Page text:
This cohort study on the relationship between early repair of hip fracture and in-hospital mortality draws out an (unadjusted) absolute difference in the risk of mortality of 0.57 (95%CI: 0.19 to 0.94) favouring early surgery over delayed. However, patients undergoing delayed surgery were older and had higher severity as measured by the Charlson and the RMI indexes and, therefore, a higher mortality risk. Timeliness on surgery was not found to be related to mortality once confounding factors such as age, sex, chronic comorbidities as well as severity of illness were controlled for in the multivariate analysis. Complementary analysis at hospital aggregated level, multi-level analysis and the instrumental variable approach do not alter these results, which are consistent with most of the studies that have used risk adjustment measures to determine whether patient condition, as opposed to the organization of care, explained the variation in death.
One interesting observation that underpins the idea that other factors, rather than timeliness, are involved in achieving good outcomes after hip fracture surgery is the noticeable decrease in the rate of early surgery over time (a 16% relative reduction in the study timeframe, with an increase of 1 day in the pre-operative length-of-stay), together with a 19% relative decrease in the in-hospital mortality rate. In the same way, a recent study compared the management of hip fracture in Japanese and USA hospitals showing that the length of preoperative stay was very different (1 day in the USA vs. 5 days in Japan) but one-year mortality was similar in both countries . The hypothesis that avoidable mortality in hip fracture is determined by a combination of factors would be consistent with the findings of a recent nationwide cohort study aimed at describing the effect of the quality of care on 30 day mortality after hip-fracture. The study draws out a dose-response effect of being 5.6 times less likely to die if all the 5 agreed quality criteria (as opposed to none) were properly accomplished .
The simultaneous decreasing trends in the practice of early surgery and mortality rates together with the poor discrimination of the regression model on early vs. delayed surgery (Table 3) suggest that unobserved factors related to the care itself are responsible for better results. In fact, one of the better practices throughout Spain in recent years has been the use of tromboembolic prophylaxis, as well as the administration of anti-coagulant drugs or early mobilization. Indirect evidence from a nationwide study in Spain showed a 28% relative reduction in pulmonary tromboembolism and deep venous thrombosis events in hip fracture patients between 2002 and 2005 , underpinning the idea of other interventions rather than the decision on early surgery being behind better results. Organizational changes in the period such as the introduction of integrated clinical pathways [39, 40], various forms of geriatric or medical co-management [41, 42] and a better knowledge of hip fracture syndrome may also have contributed to the decreasing mortality trend.
On the other hand, the surgical alternatives (fixation vs. arthroplasty) which remain in the model as an independent factor in the decision to perform early surgery, together with the already mentioned limited capacity of the model to explain that decision, suggests that the surgical decision process is based on more subtle variables than those used to build the regression model. The impact of this lack of information appears not to affect our results because intervention with one or the other surgical alternative did not affect the risk of death in our sample, but the topic is relevant because different criteria for selecting patients for early or delayed surgery, including surgery modality, could change the relationship between the timing of surgery and mortality. Orthopaedic surgeons and anaesthesiologists use certain, though not always well-defined criteria, to select patients for early or delayed surgery, and it is possible that different subgroups of patients could benefit from one or other surgical strategy.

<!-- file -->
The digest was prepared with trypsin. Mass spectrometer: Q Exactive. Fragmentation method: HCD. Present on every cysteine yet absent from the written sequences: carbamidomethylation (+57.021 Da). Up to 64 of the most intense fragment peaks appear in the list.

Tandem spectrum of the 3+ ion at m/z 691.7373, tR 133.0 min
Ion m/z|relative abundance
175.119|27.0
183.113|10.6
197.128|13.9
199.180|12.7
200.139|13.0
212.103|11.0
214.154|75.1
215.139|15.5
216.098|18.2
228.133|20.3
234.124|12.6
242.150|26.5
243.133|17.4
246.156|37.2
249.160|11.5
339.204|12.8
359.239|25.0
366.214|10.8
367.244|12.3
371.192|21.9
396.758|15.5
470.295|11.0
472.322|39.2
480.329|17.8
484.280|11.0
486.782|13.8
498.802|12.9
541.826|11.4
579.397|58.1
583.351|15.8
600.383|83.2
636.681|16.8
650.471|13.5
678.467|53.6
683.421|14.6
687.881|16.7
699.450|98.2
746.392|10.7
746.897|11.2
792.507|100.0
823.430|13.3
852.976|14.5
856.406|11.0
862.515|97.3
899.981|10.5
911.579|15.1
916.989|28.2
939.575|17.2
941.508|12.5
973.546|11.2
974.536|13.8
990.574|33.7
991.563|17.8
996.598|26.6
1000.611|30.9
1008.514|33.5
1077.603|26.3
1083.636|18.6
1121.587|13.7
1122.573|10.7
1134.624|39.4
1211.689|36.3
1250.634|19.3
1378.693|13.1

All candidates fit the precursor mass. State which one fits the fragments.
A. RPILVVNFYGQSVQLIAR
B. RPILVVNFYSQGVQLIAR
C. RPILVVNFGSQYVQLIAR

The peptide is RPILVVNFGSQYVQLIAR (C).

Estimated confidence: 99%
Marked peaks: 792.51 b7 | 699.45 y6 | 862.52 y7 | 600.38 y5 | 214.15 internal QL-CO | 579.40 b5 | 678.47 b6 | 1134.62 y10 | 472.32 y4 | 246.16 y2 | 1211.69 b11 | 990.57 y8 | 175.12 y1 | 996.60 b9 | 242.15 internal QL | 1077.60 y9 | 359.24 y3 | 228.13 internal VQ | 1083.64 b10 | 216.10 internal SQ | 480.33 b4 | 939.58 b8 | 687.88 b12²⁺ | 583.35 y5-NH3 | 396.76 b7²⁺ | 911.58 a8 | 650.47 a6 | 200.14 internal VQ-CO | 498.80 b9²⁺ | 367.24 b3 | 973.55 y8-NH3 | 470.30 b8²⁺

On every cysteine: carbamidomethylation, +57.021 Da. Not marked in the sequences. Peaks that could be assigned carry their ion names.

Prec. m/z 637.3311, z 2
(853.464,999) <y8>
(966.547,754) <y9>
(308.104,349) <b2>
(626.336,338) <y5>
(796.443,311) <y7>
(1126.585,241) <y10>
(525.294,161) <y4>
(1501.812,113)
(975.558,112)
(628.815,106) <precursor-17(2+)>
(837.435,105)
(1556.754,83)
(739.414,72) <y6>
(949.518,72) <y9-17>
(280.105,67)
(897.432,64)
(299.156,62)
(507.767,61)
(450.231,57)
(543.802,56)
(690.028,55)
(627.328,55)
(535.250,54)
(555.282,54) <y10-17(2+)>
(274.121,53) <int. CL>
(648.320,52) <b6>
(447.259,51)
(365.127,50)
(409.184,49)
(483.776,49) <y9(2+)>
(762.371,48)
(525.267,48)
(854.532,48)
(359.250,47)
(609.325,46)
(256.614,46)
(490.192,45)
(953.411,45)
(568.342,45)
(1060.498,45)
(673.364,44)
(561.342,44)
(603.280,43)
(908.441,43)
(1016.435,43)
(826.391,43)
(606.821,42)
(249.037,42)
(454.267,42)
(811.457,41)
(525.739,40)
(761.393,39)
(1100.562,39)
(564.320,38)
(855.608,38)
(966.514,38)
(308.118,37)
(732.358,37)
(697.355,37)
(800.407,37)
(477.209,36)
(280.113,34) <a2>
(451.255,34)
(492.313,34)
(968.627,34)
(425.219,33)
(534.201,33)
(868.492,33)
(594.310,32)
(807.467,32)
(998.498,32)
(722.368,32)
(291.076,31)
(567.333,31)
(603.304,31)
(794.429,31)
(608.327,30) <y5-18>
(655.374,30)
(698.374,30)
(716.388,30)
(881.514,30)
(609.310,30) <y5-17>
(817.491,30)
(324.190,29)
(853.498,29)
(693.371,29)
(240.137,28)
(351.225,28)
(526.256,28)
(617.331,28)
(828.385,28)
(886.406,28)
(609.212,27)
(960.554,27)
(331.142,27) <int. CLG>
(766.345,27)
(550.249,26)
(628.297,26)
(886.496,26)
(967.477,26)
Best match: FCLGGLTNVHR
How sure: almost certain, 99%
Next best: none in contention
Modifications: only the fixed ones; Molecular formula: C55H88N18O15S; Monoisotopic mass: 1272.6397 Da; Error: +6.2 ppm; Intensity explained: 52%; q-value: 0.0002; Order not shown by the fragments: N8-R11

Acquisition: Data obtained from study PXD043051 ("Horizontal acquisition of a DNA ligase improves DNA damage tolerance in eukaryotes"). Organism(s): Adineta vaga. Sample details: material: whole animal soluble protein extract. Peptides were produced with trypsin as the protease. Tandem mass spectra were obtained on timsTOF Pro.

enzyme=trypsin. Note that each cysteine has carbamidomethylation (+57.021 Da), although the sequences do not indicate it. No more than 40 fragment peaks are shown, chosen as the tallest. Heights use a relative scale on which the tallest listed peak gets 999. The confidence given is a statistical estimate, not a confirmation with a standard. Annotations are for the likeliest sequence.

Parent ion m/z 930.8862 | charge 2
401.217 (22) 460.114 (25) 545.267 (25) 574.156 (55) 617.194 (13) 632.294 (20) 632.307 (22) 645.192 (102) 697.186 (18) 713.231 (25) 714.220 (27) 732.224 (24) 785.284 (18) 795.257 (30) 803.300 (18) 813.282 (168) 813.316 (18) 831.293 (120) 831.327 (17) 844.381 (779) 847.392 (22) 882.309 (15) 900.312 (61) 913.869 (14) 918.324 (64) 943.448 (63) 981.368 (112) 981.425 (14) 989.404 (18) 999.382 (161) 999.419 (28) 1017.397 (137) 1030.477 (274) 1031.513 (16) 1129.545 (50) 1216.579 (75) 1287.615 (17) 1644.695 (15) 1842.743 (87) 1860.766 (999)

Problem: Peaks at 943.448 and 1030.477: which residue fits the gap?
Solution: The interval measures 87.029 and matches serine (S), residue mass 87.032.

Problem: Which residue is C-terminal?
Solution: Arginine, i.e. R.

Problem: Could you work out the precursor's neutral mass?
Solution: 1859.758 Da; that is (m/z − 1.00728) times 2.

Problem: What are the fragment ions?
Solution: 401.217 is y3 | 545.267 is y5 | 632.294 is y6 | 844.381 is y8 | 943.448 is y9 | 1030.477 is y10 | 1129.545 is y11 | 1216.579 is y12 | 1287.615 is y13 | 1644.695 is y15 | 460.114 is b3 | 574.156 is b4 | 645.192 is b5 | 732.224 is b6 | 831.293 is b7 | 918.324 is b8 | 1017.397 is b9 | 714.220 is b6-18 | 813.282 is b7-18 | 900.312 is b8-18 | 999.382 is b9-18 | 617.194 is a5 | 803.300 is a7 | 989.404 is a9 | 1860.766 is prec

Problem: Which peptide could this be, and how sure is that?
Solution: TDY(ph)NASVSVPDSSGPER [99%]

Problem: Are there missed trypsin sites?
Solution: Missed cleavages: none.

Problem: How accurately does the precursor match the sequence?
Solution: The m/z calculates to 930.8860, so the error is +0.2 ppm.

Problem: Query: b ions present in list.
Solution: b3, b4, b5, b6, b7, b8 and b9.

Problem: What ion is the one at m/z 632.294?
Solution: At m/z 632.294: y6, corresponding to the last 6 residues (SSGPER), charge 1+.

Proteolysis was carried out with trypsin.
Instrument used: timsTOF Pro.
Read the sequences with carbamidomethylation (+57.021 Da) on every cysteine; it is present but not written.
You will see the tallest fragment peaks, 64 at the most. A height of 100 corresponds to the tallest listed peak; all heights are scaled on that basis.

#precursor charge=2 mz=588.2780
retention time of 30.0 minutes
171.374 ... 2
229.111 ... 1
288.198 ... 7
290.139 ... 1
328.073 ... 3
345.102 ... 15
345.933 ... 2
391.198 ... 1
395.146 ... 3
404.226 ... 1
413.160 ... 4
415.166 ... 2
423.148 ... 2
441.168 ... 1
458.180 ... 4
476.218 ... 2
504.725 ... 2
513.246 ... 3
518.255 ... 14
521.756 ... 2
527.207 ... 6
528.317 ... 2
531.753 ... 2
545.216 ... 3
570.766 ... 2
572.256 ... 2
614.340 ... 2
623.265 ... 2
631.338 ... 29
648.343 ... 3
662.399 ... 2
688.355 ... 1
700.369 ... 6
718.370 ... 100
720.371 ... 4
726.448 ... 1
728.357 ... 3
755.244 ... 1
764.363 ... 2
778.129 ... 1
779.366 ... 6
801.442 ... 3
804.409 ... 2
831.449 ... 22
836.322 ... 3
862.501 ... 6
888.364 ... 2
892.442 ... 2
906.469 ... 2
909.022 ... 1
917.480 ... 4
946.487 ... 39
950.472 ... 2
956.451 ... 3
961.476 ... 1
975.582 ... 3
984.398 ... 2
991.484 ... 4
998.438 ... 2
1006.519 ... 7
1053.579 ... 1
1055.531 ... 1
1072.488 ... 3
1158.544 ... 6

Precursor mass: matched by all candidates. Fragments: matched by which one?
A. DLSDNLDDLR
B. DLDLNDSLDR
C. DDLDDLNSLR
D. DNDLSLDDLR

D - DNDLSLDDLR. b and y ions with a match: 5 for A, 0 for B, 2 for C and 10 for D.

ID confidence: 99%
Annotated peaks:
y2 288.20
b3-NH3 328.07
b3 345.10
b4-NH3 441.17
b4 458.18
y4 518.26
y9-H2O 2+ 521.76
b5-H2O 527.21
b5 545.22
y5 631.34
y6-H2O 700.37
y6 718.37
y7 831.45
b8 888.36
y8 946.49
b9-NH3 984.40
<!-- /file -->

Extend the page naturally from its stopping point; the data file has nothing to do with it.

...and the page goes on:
First of all, our study was observational, retrospective and used administrative databases as the source of information. While criteria for inclusion tried to homogenize the sample and minimize data quality problems, the shortcuts and pitfalls of this data for risk-adjustment are well known . Regarding the main diagnosis, a recent study in the Netherlands has shown that hip fracture may be miscoded by up to the 3% in administrative databases . The paucity of secondary diagnoses recorded (two-third of patients with 3 or less) and the high volume of patients with a Charlson score equal to 0 (our sample only included elderly people, more than 50% over 80 years-old) warns about the possibility of information biases that might affect risk-adjustment. Although Spanish regional departments of health have carried out some internal audits on the Minimum Basic Data Sets in their respective regions, there are very few published studies on data quality in Spain (to our knowledge none of them auditing the hip fracture coding) and its results show problems of accuracy, completeness and information biases [45–47] which are expected to have affected the risk adjustment analysis in some way. Nonetheless, and for the main objective of our study, these problems would suppose an important bias only if there was differential between early or delayed surgery groups and/or with the main study endpoint. As observed in the stratified analysis (Table 4), differences in mortality according to coding strata were not significant, except in the case of patients with more than 6 secondary diagnoses where the death rate was higher in early surgery (a 2.54% absolute difference).